Peter mentions that we should be prepared to make a defense to anyone who asks us about the hope that we have, and the reasons we take the actions and stances we do. To be prepared is to take the time to look at the specific, general, and implied directives within God’s word and make consistent choices based on this understanding.

Peter here also emphasizes “good behavior,” or manner of life and conduct, as being a defining factor of righteousness. What we believe about these things will be evident in our actions, and these actions will then speak to our righteousness.

This is important because others who may not agree with your reasoning should not be able to fault you for being inconsistent. Hypocrisy is a universal deterrent to trust and open dialogue. Consistency, on the other hand, garners trust because it is recognized as being thoughtful and intentional, and your righteous actions will many times simply speak for themselves. Even the most hardened cynic would agree that having a consistent worldview is the most honest thing that any person can do.

To that end, the best I can do is determine my views on my interpretation of Biblical values, and live as consistently as possible within that framework. And you should, too. Believers who hunger and thirst for righteousness are the types of followers Yeshua is seeking out for his Father, because these are the types of worshipers the Father seeks.

John 4:23-24 But the time is coming–indeed it’s here now–when true worshipers will worship the Father in spirit and in truth. The Father is looking for those who will worship him that way. For God is Spirit, so those who worship him must worship in spirit and in truth.”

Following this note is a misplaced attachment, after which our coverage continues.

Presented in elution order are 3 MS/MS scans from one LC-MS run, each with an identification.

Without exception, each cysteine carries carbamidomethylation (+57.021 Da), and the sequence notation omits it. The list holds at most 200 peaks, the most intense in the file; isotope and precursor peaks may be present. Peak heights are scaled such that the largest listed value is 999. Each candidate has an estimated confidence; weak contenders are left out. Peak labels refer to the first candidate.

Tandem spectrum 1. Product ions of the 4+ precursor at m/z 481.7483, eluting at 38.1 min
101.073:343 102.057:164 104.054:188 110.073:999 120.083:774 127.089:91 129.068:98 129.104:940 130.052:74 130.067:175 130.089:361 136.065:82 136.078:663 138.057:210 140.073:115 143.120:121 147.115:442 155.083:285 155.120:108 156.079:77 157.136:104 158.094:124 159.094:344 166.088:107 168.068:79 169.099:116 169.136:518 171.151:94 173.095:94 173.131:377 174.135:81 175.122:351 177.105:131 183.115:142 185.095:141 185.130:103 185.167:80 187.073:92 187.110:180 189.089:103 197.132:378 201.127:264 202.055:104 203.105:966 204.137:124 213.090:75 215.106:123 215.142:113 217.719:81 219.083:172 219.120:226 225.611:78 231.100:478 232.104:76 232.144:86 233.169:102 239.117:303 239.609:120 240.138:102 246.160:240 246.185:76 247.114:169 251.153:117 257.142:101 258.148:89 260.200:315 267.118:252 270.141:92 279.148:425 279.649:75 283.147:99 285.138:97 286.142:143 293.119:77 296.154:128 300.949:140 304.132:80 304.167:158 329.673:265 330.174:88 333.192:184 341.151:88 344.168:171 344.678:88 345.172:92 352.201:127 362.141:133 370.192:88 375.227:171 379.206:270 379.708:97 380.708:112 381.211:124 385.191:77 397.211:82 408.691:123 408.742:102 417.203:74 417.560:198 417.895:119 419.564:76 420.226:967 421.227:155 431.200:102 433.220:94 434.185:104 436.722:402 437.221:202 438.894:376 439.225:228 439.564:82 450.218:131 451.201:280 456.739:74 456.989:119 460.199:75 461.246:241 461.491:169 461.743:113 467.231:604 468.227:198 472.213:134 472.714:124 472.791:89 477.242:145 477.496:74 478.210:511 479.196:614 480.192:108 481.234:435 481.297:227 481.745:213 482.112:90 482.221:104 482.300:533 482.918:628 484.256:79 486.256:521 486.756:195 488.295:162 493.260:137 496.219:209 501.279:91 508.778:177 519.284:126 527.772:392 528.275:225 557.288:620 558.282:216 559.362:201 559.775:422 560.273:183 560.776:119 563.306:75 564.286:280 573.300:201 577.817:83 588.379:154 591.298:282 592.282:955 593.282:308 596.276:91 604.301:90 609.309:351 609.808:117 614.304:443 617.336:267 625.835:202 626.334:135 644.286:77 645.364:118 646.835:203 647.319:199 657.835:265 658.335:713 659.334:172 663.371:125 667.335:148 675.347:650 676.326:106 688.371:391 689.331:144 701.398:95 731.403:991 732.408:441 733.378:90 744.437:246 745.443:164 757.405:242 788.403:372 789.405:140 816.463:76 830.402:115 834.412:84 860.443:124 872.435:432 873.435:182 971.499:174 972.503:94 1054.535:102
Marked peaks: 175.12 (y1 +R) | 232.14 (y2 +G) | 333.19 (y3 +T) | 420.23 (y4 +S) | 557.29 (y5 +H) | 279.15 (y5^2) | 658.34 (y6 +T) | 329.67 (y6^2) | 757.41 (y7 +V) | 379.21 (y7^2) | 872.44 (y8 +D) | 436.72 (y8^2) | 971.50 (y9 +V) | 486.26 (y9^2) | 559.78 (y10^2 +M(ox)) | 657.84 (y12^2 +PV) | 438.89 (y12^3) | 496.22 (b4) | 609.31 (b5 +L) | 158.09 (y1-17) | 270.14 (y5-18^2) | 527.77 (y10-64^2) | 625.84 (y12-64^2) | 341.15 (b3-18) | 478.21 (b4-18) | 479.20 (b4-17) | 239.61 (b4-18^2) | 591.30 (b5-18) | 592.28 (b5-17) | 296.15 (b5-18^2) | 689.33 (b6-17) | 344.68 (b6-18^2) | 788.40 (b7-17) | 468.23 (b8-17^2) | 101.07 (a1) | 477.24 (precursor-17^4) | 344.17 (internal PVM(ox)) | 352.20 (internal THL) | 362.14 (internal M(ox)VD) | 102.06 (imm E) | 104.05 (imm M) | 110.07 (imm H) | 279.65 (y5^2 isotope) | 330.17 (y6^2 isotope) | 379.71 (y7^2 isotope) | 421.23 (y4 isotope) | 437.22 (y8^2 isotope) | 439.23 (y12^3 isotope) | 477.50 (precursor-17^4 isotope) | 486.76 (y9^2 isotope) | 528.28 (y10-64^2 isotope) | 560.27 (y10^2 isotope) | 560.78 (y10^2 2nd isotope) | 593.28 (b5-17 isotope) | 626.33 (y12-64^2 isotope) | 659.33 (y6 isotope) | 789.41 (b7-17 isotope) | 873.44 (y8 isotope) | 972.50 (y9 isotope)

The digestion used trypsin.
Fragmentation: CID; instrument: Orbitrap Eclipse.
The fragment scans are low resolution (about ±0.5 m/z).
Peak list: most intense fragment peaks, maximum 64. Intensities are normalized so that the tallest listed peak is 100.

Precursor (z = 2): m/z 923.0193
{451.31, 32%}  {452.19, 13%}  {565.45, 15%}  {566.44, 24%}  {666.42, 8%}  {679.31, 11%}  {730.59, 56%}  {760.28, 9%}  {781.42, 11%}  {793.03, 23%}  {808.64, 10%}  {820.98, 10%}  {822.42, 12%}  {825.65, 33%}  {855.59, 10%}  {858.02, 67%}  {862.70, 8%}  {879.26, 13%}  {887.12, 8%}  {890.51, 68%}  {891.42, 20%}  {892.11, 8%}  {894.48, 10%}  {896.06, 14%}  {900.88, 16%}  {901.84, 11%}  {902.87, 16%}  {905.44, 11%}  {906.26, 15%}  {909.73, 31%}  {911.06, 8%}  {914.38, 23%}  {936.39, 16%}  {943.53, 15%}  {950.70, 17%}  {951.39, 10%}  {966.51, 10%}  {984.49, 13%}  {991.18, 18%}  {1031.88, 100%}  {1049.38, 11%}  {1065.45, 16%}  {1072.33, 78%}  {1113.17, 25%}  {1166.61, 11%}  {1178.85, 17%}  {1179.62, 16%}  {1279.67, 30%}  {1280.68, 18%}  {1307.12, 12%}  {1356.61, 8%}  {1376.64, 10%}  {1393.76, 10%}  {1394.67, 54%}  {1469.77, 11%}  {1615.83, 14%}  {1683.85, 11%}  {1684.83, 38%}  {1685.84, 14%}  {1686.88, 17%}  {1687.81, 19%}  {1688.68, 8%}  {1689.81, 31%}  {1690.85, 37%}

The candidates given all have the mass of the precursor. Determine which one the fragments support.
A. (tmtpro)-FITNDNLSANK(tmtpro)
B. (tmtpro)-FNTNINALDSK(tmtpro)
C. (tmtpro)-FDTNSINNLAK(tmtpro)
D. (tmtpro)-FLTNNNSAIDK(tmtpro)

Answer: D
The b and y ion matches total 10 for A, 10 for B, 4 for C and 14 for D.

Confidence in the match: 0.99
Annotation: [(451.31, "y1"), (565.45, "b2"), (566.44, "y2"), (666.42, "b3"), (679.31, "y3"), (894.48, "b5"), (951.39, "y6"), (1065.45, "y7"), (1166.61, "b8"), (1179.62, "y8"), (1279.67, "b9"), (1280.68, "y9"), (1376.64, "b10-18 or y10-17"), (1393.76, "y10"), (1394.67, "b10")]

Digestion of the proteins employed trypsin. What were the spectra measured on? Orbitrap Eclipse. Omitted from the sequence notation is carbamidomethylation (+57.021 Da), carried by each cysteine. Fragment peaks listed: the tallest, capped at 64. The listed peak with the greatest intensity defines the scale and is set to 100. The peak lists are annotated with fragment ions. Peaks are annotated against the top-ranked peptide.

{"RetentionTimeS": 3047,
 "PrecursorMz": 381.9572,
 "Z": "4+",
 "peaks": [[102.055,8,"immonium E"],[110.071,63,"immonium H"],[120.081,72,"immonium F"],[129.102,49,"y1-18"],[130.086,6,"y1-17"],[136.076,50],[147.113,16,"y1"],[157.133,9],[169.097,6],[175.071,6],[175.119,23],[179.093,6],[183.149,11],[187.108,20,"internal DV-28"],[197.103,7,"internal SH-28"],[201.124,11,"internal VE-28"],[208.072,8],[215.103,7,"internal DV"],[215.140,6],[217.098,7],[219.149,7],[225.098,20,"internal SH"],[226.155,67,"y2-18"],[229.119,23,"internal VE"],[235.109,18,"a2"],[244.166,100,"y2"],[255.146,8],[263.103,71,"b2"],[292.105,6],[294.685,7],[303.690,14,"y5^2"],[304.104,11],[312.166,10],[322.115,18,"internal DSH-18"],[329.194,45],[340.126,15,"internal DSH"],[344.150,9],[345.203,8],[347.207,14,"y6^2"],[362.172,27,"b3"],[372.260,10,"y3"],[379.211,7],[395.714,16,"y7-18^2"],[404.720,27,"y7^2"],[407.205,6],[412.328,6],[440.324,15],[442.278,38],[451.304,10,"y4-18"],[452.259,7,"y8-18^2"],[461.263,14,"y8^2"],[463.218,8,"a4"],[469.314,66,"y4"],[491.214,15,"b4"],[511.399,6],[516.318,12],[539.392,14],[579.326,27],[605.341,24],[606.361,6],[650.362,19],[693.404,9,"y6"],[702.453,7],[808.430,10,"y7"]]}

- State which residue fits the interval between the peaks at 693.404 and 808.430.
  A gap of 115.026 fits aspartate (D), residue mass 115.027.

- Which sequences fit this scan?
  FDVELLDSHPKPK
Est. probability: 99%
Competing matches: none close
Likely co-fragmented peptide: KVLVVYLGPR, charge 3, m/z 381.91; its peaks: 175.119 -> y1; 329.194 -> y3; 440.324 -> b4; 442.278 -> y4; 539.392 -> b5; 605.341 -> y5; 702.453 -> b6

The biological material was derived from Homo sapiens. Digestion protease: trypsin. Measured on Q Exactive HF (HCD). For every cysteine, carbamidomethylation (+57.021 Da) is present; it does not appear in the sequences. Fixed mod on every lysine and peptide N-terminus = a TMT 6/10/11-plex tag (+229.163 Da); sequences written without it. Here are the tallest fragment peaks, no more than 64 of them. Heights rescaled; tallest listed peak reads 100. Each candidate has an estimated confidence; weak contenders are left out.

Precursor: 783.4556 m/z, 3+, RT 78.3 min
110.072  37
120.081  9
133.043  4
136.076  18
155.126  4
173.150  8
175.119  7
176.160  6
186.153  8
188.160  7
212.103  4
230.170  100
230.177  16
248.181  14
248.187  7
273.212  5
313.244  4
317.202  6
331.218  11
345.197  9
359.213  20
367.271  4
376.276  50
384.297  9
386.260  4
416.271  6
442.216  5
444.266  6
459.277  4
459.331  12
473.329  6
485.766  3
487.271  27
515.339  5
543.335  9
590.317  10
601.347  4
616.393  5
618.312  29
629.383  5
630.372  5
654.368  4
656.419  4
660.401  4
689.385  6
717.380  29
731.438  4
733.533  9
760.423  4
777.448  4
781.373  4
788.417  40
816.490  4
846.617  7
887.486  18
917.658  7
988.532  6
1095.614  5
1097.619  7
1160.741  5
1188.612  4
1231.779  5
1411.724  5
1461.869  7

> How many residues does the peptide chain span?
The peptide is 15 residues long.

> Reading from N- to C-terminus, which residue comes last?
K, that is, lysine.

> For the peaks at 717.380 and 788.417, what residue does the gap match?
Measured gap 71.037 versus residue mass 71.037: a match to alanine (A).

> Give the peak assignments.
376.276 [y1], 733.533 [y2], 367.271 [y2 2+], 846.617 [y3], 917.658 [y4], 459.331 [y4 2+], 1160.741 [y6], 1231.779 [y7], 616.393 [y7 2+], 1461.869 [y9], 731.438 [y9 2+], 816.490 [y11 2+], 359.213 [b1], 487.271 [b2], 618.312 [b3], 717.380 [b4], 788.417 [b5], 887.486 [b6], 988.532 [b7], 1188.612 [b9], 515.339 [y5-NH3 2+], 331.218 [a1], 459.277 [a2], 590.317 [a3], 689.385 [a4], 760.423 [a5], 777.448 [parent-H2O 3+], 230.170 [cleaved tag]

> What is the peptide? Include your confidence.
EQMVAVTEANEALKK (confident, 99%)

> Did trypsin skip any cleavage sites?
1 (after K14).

Those who worship in spirit and truth do so because they are truly hungry and thirsty to do what’s right in God’s eyes, not just seeking to find a religious experience or to fit in with a specific crowd. Yeshua promises that those who hunger and thirst for righteousness, who seek it at every turn in their lives, will be satisfied. They will have those longings fulfilled. Just as a long, cool drink on a hot day quenches our thirst, or a hearty meal after a hard day of work satisfies a deep hunger, the blessing of those who are seeking these ideals of righteousness is that they will receive what they long for. And because they are seeking righteousness, righteousness will be dealt to them.

Well, once again, I hope I’ve been able to provide you some ideas and concepts to meditate on further. We need to keep in mind that hungering and thirsting after righteousness is basically another way of saying that we should have a constant longing to do what’s right in God’s eyes in any situation. This requires us to be thoroughly familiar with God’s word and to be thoughtfully prepared within our cultural context. This preparation will then allow us to take actions that honor God and demonstrate a consistent worldview in our understanding of the Bible.

If you enjoy these daily blog posts, be sure to visit the growing archive of the Core of the Bible podcast. Each week we take a more in-depth look at one of the various topics presented in the daily blog. You can view the podcast archive here. Questions or comments? Feel free to email me directly at coreofthebible@gmail.com.